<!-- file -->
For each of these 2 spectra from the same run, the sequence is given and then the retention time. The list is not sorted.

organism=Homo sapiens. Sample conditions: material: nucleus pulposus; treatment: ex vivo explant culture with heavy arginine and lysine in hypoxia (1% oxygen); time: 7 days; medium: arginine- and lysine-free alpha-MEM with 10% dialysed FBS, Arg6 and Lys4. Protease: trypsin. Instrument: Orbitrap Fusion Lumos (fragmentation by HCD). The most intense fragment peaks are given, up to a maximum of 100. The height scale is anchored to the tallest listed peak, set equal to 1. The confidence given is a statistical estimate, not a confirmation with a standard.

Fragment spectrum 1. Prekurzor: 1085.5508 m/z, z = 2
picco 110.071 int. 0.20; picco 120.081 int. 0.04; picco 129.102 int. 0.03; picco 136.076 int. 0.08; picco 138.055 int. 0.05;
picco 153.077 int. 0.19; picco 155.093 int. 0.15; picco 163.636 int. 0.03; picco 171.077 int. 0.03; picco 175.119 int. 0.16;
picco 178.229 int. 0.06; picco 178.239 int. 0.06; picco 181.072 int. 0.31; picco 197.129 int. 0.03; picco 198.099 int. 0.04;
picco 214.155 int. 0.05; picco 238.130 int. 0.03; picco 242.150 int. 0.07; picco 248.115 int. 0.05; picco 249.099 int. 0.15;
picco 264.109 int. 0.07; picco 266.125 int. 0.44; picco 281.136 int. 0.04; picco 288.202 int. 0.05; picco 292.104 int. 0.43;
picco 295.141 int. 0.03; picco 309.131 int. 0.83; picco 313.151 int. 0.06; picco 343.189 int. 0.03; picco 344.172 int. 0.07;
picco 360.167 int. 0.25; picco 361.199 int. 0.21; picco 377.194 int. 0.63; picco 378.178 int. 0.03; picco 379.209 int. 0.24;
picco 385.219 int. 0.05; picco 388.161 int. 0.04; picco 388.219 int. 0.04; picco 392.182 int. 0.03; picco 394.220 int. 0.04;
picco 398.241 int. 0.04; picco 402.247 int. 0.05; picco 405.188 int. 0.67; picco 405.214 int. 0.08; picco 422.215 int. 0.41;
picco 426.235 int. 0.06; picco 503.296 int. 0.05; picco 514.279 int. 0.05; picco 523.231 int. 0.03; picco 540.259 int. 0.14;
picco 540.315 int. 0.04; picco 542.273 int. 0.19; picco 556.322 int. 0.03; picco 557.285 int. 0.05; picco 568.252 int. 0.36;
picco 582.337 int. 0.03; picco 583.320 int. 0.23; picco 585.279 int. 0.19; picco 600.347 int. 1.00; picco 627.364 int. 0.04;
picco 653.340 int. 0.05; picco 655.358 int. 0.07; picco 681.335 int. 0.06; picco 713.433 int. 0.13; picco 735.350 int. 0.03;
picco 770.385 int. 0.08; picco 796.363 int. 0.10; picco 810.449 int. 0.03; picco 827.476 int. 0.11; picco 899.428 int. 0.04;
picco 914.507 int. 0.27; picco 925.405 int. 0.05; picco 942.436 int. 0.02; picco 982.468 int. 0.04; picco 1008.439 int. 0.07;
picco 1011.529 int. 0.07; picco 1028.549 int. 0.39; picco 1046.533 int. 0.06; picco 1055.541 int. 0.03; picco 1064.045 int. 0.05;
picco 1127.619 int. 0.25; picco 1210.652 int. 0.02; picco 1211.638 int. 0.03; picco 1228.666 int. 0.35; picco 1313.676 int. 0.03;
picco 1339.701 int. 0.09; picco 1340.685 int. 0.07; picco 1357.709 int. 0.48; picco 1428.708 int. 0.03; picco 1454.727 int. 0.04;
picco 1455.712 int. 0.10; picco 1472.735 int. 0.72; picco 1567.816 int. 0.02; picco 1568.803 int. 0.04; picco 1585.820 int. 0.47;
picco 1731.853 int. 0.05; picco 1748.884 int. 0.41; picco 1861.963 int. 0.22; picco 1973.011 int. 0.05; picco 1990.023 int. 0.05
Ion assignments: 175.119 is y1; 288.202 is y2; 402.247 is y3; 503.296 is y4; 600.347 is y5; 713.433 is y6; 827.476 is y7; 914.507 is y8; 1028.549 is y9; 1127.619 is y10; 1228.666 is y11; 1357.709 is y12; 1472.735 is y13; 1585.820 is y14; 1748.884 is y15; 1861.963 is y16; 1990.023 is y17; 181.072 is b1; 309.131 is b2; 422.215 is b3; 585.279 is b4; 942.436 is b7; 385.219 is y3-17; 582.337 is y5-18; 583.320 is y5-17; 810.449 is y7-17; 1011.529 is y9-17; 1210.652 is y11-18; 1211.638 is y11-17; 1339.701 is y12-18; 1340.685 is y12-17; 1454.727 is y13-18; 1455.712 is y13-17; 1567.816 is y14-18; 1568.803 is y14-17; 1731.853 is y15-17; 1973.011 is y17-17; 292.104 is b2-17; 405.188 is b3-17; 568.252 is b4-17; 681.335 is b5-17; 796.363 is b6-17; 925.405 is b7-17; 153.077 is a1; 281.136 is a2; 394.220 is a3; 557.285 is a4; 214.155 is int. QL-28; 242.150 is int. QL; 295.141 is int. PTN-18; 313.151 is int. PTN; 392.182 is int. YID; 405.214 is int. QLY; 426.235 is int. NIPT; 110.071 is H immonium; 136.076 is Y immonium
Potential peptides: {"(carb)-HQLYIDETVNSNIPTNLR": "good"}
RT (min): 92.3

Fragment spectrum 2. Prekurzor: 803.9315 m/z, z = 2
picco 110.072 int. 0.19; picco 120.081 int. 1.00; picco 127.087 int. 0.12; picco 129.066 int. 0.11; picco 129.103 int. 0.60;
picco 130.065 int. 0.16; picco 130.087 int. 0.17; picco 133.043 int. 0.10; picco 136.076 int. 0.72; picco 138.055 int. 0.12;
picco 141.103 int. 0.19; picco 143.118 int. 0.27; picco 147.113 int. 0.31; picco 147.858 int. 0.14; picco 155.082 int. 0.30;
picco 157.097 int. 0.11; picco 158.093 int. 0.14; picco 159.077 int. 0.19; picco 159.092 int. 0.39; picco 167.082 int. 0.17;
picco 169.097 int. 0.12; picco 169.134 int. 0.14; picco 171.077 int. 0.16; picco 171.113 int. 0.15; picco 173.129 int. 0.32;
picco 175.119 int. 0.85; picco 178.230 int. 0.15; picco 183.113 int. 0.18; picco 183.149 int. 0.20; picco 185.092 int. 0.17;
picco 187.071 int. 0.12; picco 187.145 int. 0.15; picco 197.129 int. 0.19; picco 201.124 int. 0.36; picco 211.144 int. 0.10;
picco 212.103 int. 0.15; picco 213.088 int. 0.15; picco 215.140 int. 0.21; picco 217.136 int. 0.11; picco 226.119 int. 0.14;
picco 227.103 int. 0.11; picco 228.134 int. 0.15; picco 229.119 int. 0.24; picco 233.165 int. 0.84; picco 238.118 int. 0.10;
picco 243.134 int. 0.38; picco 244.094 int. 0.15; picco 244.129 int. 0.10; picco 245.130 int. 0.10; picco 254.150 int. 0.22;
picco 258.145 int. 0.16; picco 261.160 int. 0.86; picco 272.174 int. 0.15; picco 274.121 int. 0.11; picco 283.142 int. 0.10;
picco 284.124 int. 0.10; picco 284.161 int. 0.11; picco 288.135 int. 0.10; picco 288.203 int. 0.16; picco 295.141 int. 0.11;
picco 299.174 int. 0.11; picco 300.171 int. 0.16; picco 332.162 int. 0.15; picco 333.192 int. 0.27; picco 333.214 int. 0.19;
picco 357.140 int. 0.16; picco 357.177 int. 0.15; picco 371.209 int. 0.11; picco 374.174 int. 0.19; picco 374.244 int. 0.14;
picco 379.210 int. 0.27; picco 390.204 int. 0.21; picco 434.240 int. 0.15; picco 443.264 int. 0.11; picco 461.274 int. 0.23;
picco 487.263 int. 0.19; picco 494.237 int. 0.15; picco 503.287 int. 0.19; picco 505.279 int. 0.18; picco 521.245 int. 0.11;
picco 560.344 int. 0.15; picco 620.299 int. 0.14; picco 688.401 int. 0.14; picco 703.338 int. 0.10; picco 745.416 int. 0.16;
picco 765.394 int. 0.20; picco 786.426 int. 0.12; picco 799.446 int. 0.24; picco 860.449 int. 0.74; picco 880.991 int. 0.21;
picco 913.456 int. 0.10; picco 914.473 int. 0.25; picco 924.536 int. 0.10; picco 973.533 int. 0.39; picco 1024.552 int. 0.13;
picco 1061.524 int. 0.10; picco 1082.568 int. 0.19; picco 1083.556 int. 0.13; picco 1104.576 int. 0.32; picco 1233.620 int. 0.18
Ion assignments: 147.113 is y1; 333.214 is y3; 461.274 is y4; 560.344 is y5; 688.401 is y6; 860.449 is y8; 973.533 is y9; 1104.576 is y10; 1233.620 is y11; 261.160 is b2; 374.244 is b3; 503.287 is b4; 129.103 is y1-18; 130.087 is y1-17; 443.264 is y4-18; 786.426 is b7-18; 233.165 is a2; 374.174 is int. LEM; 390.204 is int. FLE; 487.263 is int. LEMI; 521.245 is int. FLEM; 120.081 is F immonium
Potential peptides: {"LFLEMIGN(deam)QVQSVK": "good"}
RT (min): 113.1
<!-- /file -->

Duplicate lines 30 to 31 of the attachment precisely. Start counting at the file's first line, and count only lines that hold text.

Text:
picco 141.103 int. 0.19; picco 143.118 int. 0.27; picco 147.113 int. 0.31; picco 147.858 int. 0.14; picco 155.082 int. 0.30;
picco 157.097 int. 0.11; picco 158.093 int. 0.14; picco 159.077 int. 0.19; picco 159.092 int. 0.39; picco 167.082 int. 0.17;